A Chinese astronaut who taught schoolchildren about the wonders of science from space, jokes that one of the highlights of her cosmic trip was chasing pieces of chocolates around in zero gravity.
Wang Yaping, only the second ever Chinese woman to enter outer space, travelled to the Tiangong-1 orbiting space station with two other crew members to conduct a range of scientific experiments.
Their Shenzhou-10 spacecraft mission returned safely in Mongolia two weeks ago. But while circling earth, Wang became China’s first astronaut to teach children by live television broadcast. Around sixty million middle and elementary school students watched her physics lessons which included demonstrations of weightlessness with floating water drops.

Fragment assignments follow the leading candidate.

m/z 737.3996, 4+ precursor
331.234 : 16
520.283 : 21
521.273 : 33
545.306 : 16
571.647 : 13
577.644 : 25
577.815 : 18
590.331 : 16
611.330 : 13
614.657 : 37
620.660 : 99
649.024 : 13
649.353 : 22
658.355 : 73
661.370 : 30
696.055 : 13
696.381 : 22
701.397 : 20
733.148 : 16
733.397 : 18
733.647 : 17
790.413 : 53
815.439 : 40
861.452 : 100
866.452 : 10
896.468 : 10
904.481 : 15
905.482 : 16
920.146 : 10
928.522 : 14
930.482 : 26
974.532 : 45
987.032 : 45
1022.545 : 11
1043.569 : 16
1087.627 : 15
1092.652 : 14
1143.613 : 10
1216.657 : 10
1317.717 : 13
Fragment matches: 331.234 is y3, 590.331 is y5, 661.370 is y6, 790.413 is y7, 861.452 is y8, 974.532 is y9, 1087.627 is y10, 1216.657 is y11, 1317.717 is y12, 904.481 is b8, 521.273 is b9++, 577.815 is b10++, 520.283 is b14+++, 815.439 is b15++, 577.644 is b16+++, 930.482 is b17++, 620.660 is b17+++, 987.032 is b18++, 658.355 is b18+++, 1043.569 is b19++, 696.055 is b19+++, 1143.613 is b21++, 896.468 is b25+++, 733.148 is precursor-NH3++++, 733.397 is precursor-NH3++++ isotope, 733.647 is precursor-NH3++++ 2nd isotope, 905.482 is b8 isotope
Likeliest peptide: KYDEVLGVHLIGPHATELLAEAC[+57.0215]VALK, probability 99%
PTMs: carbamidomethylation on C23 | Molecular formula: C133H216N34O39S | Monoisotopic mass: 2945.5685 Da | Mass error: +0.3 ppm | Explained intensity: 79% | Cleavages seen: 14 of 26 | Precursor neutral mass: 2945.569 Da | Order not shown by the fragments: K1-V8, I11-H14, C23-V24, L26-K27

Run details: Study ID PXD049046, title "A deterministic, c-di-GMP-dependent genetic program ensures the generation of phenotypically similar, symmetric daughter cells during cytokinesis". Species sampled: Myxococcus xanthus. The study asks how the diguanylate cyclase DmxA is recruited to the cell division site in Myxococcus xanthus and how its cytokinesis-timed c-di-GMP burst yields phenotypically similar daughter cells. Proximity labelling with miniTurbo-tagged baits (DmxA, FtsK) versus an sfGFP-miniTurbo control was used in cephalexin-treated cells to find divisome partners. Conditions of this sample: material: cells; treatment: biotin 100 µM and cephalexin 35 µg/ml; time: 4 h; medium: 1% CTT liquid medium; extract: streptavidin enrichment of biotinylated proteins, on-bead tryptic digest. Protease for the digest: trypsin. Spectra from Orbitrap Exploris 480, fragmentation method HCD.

Having only sent its first cosmonaut, Yang Liwei, off in 2003, China’s space programme has made astounding progress in leaps and bounds. The Shenzhou-10 mission had been China’s longest yet, spending 15 days in orbit.
But now entering its second decade in space China’s plans are more ambitious. They include the building of a permanent orbiting spacecraft to rival the International Space Station and a possible manned mission to Mars between 2040 and 2060. Although Chinese authorities are vague about exact dates they appear confident that their missions – and crucially funding – will continue.
Wang Taping also used her lectures to inform children that "So far, I have not seen any UFOs."Reuse content